In That Corner
The last days of Leo Tolstoy provide aÂ provocative setting for “The Last Station.” All the charactersÂ struggle for Tolstoy’s affection and approval; as the Great Man nears death, aÂ contest of wills erupts and explodes, focusing on his hotly contested will.Â Tolstoy’s wife and muse, the formidable Countess Sofya (Helen Mirren) battlesÂ Tolstoy acolyte Vladimir Chertkov (Paul Giamatti) over the rights to Tolstoy’sÂ work and property. Politics and philosophy make for a fascinating screenplay.Â The squabble personifies the great Russian philosophical question of the earlyÂ twentieth century – the preservation of personal property and security versus theÂ pursuit of an anti- aterialistic, greater good. Tolstoy and his followersÂ struggle to reject all material comforts and personal concerns –Â fame, wealth, even romantic love — andÂ most of them fail in intriguing and telling ways.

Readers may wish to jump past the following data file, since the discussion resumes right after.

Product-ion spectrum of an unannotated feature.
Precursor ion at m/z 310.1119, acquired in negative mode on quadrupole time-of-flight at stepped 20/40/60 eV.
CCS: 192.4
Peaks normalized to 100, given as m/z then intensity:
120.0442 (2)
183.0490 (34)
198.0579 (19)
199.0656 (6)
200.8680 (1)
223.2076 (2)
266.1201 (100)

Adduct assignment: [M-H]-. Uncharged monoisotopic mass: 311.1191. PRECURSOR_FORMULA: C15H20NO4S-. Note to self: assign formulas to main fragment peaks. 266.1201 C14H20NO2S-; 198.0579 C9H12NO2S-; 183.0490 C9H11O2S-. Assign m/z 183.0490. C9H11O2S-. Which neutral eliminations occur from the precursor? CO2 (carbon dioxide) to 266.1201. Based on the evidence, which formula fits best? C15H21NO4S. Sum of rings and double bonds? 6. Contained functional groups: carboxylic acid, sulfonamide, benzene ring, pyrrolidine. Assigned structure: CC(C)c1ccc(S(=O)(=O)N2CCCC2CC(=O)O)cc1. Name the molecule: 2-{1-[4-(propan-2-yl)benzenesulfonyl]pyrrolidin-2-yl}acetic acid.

I’d characterize movie Germans this way;Â they seem to thrive under strict discipline, fostering domination and creatingÂ high achievers through regimentation and repression, control and remarkableÂ reserve. Stiffly formal and resolutely uncomfortable with open emotionalÂ expression and release, movie Germans stoically stand and sit at attention,Â sticks planted firmly and rigidly supporting their spines.